TROLL IN THE OUTHOUSE- And other stories- From Alice

Worzel here–Beatrice feels very strongly, and readers may concur, that our book contains far too many references to toilets. Be things as they may, my friend, The Vagabond Godfrey did not seek out toilets, they found Godfrey, and he felt there could never be too many. 

Today, I napped until now, and garnered the strength to open sister Alice’s packet of writing, excerpts from her book, “Alice, A life in Praise Of Myself”. It was a facinating glimpse of her summer in Nova Scotia, with Nudge Giggleswick and The Outhouse Museum.

ALICE ACROSS THE WATER-   For ten roily days and nights oer the Atlantic steamed Nudge and I to far Nova Scotia , we wreaked havoc aboard,disrupted the nightly Bingo by cheating, and at every meal of herring, the folks at our dinner table were eating.

    “The Pride of Poland”was a thing of the past, to the age of steam ships glory, the warped faded deck planks, the ancient children’s nurse, in her proper starched smock and cap told a story. The ocean was calm as the rill back home, steady the old tub did ride, with Nudge who long claimed seafarers blood, spewing all over the side.

I kept Nudge alive reading lurid romance novels, to him as we lurched cross the sea, we oft could be found leaning over the bow, and herring was served breakfast, lunch and tea.

Nudge writes- Left were us in a cloud of dust, the taxi cab racing away, Alice and I at “The Outhouse Museum,”on a hill overlooking away. The weeds were tall, between them all, for summer was at its peaking, outdoor loos forlorn, abandoned, with doors blown open and creaking. And as Alice her beauty nap in the shade snored, I gathered stink-willies, made a daisy chain for she, Alice whom I adored.   And later looking over The Outhouse Museum, her brother’s legacy, Alice with medicinal brandy told me this story…

TROLL IN THE OUTHOUSE-  Oh Alice, Oh Alice , come here!, come here!, there’s a troll in the outhouse, a mean one I fear!. Curled up warm, I ignored the loud plea, from the outdoor loo, of my wee brother Godfrey.

    For our humble cottage had an outdoor dunny, and in it I oft tormented my brother in ways I found terribly funny.  Oh Alice, Oh Alice come here, come here, there’s a troll in the outhouse and Ma no where near.Bring the cricket bat, call the dog, for I so need to use it, the cold outdoor bog.

With three rubber gloves, knitting wool, wooden spoon, and my brilliant mind, I rigged a creation so when Godfrey sat, slapped him square in the behind.” Oh Alice, oh Alice, it is deep in the hole, it reached up and slapped me  when I sat, I felt the furry old hands of a troll.”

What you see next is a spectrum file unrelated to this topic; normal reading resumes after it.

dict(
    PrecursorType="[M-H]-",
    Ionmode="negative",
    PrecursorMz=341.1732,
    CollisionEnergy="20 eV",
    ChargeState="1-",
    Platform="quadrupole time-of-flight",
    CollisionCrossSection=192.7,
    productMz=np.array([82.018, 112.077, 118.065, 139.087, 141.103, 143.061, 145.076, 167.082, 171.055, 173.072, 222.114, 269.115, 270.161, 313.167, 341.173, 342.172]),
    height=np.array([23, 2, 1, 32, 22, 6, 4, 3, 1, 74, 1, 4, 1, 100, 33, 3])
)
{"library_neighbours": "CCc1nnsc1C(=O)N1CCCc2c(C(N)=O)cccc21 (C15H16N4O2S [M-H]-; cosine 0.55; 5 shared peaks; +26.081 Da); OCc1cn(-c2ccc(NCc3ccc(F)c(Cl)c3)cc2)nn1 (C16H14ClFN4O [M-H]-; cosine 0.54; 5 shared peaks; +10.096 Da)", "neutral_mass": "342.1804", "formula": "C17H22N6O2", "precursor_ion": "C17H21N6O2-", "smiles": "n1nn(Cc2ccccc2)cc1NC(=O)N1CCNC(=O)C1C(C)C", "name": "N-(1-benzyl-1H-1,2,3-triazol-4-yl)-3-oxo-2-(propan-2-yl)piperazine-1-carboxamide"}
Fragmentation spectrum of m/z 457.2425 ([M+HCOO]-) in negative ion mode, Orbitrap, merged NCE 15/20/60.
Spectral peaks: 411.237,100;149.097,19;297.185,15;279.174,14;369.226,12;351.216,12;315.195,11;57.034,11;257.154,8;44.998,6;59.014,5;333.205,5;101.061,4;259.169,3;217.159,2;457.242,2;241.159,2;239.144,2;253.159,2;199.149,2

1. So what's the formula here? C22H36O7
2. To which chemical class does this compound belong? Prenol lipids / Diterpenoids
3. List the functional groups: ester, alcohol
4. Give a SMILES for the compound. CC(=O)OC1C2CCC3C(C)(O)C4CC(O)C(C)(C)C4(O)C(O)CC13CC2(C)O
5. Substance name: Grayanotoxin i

My brother Godfrey was an odd little chap, believed everything I would say. “There’s a troll in our toilet'”he told his teacher, before the whole class the next day. Our Ma,who could not abide a phone, instead was surprised on a Tuesday, by a visit from teacher and district nurse at our home. I hid with Godfrey, as they chatted with Ma over tea..

“He dislikes beets, he is adamant there lives a troll down your toilet”, Nurse Commerford, (she spits when she talks) informed Ma. I heard the telltale clink of the teacher’s flask as she added to her tea, malt whiskey, I tried so very hard not to laugh, I tried to the stars of heaven, as I lay on the rug, behind the piano, as they all trooped outside to wee, they found my creation of gloves and wool, dropped it all down the hole, while calling, calling for me. But what of the troll?…as I fled cross the fields, what of the troll? I heard Godfrey”

BEACH BUM- From Nudge-Always modest is Alice, a proper old maid. When summer rain ceased, we found a remote beach, hung our wet things to dry. I wrote this  sonnet behind private rocks, a sunbeam caught me in repose, put a glow in my curmudgeon’s cheeks,  reddened my tender buttocks”.

VIKING- From Alice-    I want to go back in time when I expire, by reward to place and age of my liking, may I turn back the tide of pickled herring, may I be re-born a Viking. now yes, they were an uncouth lot, did not bathe regularly, plundered with sharp weaponry, but I would be a Viking bold, no trencher of herring before me, a velvet painting, a portrait would hang, bold of braid, horned helmet, wrapped about in Musk Ox hide. Alice “The Dreadful” it would hang in a gallery- “Of Herring she could not abide”.   

Worzel here, prepare for more later, my feet are cold, and Alice’s packet deep…

THE OUTHOUSE MUSEUM-From Godfrey and Beatrice

Tongue tracks in what once was the butter, last partial crust of bread, ineptly cut two inches thick at one end, left in a puddle of spilled tea, Tea pot empty, as is the marmalade tin, and missing it’s lid. Adelaide..elderly ex chambermaid to The Queen, and her partner Benny had breakfasted early, for it was summer and the two were away with wagon and plaid steamer trunk, “seeking yellow houses”, and whatever else they could scrounge.